Risk calculator on Web can help men assess prostate cancer chances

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Thompson

Within moments at a computer, a man 55 or older who is concerned about his chance of developing prostate cancer can obtain a trustworthy, science-based estimate of risk – information that can help him decide whether or not to see a physician.

That information could lead more men to seek earlier consultations about the disease, potentially reducing the 30,000 deaths attributed to prostate cancer annually in the U.S.

The new risk calculator, based on data from the National Cancer Institute’s Prostate Cancer Prevention Trial (PCPT) that ended in 2003, is described in the April 19 online edition of the Journal of the National Cancer Institute. Lead author Ian M. Thompson Jr., M.D., professor and chairman of urology at the Health Science Center, announced the new research April 18 in San Antonio.

The risk calculator goes beyond the prostate-specific antigen (PSA) test, which measures one prostate protein and for 20 years was thought to be the deciding indicator of whether a man should move forward with a prostate biopsy for cancer. Recent reports have indicated there is no “normal” range of PSA values, and that men are at risk of serious disease regardless of PSA level.

“A man who goes to see his doctor with a PSA report brings with him other factors that affect risk,” Dr. Thompson said. “If a man’s father died of prostate cancer, the doctor looks at him and is more worried. If a man is African American, the doctor looks at him and is more worried. If a man is African American and his father died of prostate cancer, the risk is that much greater, yet the men’s PSA reports may be exactly the same. Against that backdrop we did the study, which showed you can actually mathematically fold all of these risk factors together. Each of the risk factors that we analyzed turned out to be important in calculating a man’s risk.”

The PCPT tested whether the drug finasteride could prevent prostate cancer, and researchers found it did lower the risk by nearly 25 percent in the treatment group. Since that initial finding, PCPT data from 19,000 men have proved useful in studies of PSA and other topics.

Data from 5,519 men in the PCPT placebo group, each of whom had at least one biopsy as part of the trial, were used to construct the risk calculator. Biostatisticians and researchers from the Health Science Center, the Fred Hutchinson Cancer Research Center in Seattle and the National Cancer Institute created a statistical model of risk based on age, family history of prostate cancer, ethnicity (African Americans are at increased risk), previous normal or abnormal digital rectal exam, PSA level, and previous normal or abnormal prostate biopsy. The risk calculator is limited to men 55 to 95 because the PCPT enrolled only men in that age range.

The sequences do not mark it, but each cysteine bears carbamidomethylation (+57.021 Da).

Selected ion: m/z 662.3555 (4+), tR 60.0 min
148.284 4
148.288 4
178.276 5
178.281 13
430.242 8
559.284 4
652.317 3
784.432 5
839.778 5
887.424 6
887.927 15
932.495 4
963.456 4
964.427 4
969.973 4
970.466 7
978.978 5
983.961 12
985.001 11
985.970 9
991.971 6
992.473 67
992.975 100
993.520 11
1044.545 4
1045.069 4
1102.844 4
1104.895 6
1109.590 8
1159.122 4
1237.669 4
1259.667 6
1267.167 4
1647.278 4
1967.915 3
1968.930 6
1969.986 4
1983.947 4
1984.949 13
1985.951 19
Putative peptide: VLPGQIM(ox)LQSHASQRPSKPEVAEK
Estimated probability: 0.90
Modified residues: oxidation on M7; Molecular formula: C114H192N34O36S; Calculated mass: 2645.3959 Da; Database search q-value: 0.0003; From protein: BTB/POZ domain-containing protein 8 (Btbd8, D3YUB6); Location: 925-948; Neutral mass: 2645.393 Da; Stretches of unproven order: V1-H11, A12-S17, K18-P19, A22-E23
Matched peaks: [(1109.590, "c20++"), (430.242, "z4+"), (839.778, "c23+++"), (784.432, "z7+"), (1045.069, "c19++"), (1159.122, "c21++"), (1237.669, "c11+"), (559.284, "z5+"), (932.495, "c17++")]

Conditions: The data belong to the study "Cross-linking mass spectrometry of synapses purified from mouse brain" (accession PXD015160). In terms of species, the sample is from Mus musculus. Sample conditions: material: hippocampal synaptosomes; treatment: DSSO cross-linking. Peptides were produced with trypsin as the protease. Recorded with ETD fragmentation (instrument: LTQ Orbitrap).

“We think this has the potential to save many lives,” Dr. Thompson said. “It helps physicians communicate risk to their patients. The other thing it does is provide information to a patient so he can make up his own mind what to do.

“Let’s say two men with 17 percent risk estimates go to see their physicians. One man is not concerned about his risk, perhaps because of other medical problems. He opts to wait and have a prostate biopsy next year. The second man, whose next-door neighbor just died of prostate cancer, is very concerned, has never been checked before, and opts to have a prostate biopsy immediately. The amazing thing is both men are correct in their decisions. They have used their own personal priorities – the goals that they want to achieve from their medical care – to make an informed, intelligent decision. What this calculator does, instead of giving them a PSA number and ignoring all the other risk factors, is to provide very powerful information for each man to discuss with his physician.”

The risk calculator, at www.compass.fhcrc.org/edrnnci/bin/calculator/main.asp, will be refined as research provides new insights into prostate cancer. “Ultimately, we want to fold in other factors, such as biomarkers, blood tests, genes, height and weight,” Dr. Thompson said. “Our goal is to have a calculation that is very precise.”

Studies such as Dr. Thompson’s National Cancer Institute-funded SABOR project (San Antonio Center of Biomarkers of Risk for Prostate Cancer) will add new genetic and other risk factors to the calculator, he said. SABOR has enrolled more than 3,000 men; more than half are Hispanic.

Collaborators on the risk calculator study are from the Health Science Center, the Fred Hutchinson Cancer Research Center in Seattle, the University of Colorado and the National Cancer Institute. The Southwest Oncology Group provided administration for the PCPT.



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